During my early to mid-twenties, I found myself in a strained relationship with one of the most important people in my life, my mom. It was hard and awkward and painful. For both of us. The combination of a series of very difficult family conversations, my own journey of finding my voice, the bumpy road of differentiation, my relationship with a man my parents feared was unhealthy, and a lack of common language to help us navigate these challenges together, was the perfect storm for a complete and total breakdown. In this season, although we initially tried, my mom and I could not get on the same page.
Sadly, we let our communication break down. Things got garbled and fuzzy between us. We stopped showing up relationally. We stopped giving each other the chance to try again. We stopped inviting each other to see and be seen. Honestly, it was too hard and too painful. And we began doing what people often do when they are hurt and afraid, we stopped collecting real data and started telling ourselves one-sided versions of the story that had unfolded. And worse, we imagined and fantasized one-sided versions of the inevitable story that lay before us. This only created further distance and ate away at any mutual trust that had we so desperately longed to build.
I got myself to a place in my mind and heart where I simply lost any holy imagination for healing or restoration. I couldn’t dream up a scenario where we could have a real relationship again. And I was growing bitter.
Then, one winter evening, as my part of my job on staff at a high school church ministry, I attended a workshop for potential small group leaders. That night we were discussing teenagers who are in stuck relationships with their parents. Some of these kids were coming from terrible circumstances, with parents that were selfish, aggressive, unkind, and neglectful. You can’t just say, ‘I know things are hard, but you have to be nice.’ That won’t cut it. Not in the face of real life. As we discussed, the woman teaching us said, “We’re asking kids to have respect and love for hard people. It’s no small thing. Here is a simple starting place for these broken relationships: If nothing else, these young men and women can choose to be thankful that God used the mom or dad they are struggling with to bring them into life. They don’t have to agree or even trust their parents. But they can at least start with this.”
And right then, while I was supposed to be learning how to care for teenagers, I learned how to care for myself.
In my angst, I hadn’t considered gratitude. I gasped to myself, “Gratitude is the perfect antidote to bitterness and judgment.” I realized, even if things had gone off the rails with my own mom, no matter what, I could always be thankful to her for life. And thankful to God for using her to bring me into creation. I closed my eyes and whispered, “Thank you.” And in that small moment, I felt my first flash of hope. It was a tiny step, but it was a first step, one that my heart badly needed. Finally, movement after years of being so stuck.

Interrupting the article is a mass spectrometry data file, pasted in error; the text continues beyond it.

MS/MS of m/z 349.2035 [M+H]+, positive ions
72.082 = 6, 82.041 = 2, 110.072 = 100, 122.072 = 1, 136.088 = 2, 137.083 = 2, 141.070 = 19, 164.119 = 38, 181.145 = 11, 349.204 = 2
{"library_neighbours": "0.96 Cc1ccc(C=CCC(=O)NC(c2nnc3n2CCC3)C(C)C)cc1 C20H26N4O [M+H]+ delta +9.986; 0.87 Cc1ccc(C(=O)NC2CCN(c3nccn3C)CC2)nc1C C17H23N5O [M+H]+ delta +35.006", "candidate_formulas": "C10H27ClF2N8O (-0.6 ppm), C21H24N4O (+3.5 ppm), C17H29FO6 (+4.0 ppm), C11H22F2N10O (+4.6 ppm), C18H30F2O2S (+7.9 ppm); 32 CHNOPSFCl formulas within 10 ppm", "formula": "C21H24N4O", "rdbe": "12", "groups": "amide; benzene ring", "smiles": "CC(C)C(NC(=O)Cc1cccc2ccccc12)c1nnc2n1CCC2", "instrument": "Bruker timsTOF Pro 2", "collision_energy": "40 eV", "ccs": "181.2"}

I decided to experiment with this practice of gratitude. Whenever I felt angry, hurt, or afraid about things with my mom, I would stop and whisper thank you. And slowly but surely, my heart began to change. My spirit softened. I was more open to forgiving and to asking for forgiveness. I was able to see her more clearly and interact with the actual mom I had and stop interacting with the mom in my imagination. Gratitude, even though it started small, made enough space for the truth and for healing because it forced me to stop focusing on my fear and pain.
Choosing gratitude is just that. It is a choice. An ongoing decision to find and acknowledge the ways, big and small, that God is near. Even in the middle of heartache, of loss, of shame, of struggle. I have found the more comfortable I am with choosing gratitude and the more in practice I am with expressing gratitude, the more grounded and hopeful my heart becomes. The gift of gratitude is that it safeguards our hearts from bitterness and invites us into peace in the present and hope for the future. Life can be hard, but let’s be people that choose gratitude.
Psalm 100:4 Enter with the password: “Thank you!” Make yourselves at home, talking praise. Thank him. Worship him. (MSG)
He will comfort our hearts.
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Discuss: Where in your life do you struggle with choosing gratitude?
Can you see how that might be keeping you back from freedom, joy, forgiveness, or hope?
How can you make, Thank You, your password?
Who can you express gratitude to today?
Pray: Dear God, we thank You for giving us another day. For the chance to taste and see that You are good. Remind us that there is power in choosing gratitude. Give us courage to give up whatever is getting in our way of gratitude and freedom. Forgive us. Be with us. Make us more like You. In the name of Jesus, we pray, Amen.